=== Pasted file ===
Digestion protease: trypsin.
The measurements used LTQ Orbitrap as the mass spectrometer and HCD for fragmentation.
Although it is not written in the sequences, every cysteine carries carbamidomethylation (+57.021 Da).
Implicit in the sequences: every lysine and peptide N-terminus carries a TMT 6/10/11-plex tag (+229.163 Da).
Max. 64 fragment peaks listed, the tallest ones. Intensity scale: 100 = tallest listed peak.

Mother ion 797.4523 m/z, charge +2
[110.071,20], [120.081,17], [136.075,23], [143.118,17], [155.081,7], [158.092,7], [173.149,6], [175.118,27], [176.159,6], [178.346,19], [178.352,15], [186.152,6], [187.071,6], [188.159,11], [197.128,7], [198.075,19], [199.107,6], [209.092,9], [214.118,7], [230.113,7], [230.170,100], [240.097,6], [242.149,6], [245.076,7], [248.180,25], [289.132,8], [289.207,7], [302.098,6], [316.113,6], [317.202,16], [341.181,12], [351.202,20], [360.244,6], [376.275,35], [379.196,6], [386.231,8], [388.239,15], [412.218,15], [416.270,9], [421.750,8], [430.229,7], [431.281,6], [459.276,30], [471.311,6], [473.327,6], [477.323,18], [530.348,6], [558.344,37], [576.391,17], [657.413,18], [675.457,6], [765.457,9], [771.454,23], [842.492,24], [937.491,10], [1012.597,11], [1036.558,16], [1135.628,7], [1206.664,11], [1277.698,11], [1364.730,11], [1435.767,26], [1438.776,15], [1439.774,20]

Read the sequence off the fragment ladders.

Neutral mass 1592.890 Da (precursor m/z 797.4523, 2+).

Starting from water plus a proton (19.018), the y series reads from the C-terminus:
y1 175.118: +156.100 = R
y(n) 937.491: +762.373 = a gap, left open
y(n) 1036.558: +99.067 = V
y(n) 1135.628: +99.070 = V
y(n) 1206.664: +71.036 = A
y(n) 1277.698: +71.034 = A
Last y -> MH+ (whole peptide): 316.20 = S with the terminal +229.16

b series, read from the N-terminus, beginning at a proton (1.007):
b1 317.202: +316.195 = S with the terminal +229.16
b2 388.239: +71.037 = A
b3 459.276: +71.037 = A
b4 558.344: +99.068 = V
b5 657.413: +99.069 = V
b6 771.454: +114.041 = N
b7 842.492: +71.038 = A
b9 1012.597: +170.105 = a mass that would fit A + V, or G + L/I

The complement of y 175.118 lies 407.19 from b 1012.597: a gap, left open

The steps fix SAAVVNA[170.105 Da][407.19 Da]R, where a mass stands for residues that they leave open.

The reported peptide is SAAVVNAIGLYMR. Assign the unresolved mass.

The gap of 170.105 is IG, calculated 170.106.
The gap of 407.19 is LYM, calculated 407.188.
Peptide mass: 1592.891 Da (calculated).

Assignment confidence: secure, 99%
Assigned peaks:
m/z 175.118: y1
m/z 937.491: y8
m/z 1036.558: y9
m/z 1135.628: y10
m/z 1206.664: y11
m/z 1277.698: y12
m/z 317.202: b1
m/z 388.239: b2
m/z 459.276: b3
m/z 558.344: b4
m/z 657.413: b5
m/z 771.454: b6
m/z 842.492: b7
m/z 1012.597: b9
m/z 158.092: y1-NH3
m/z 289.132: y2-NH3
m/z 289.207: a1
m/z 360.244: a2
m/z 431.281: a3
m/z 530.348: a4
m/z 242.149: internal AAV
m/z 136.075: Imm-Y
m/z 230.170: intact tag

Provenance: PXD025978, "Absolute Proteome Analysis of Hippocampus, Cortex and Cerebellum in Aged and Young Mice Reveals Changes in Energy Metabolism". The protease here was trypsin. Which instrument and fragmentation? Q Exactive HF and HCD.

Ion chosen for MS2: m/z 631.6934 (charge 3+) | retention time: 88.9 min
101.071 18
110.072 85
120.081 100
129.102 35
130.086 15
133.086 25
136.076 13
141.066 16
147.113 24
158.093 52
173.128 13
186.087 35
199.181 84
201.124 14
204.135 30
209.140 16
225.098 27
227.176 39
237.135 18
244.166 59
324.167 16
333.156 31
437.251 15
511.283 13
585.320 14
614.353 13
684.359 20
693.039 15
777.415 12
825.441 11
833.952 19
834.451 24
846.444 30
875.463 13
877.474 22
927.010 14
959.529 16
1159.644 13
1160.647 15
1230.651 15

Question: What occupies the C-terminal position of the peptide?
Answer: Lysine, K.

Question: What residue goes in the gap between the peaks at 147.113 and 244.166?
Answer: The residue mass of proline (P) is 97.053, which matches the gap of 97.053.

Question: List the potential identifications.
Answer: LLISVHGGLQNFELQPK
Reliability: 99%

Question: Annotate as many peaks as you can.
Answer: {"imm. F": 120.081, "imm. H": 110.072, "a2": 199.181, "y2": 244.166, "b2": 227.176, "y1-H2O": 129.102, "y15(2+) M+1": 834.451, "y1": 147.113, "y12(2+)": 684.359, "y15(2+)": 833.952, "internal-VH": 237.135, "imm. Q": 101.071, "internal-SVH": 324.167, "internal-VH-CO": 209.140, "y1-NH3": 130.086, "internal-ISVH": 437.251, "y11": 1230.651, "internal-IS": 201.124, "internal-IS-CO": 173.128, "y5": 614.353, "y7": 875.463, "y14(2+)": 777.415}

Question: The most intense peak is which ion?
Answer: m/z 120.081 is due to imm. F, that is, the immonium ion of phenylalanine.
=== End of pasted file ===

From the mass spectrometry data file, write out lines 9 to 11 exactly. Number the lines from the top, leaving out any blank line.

Neutral mass 1592.890 Da (precursor m/z 797.4523, 2+).

Starting from water plus a proton (19.018), the y series reads from the C-terminus:
y1 175.118: +156.100 = R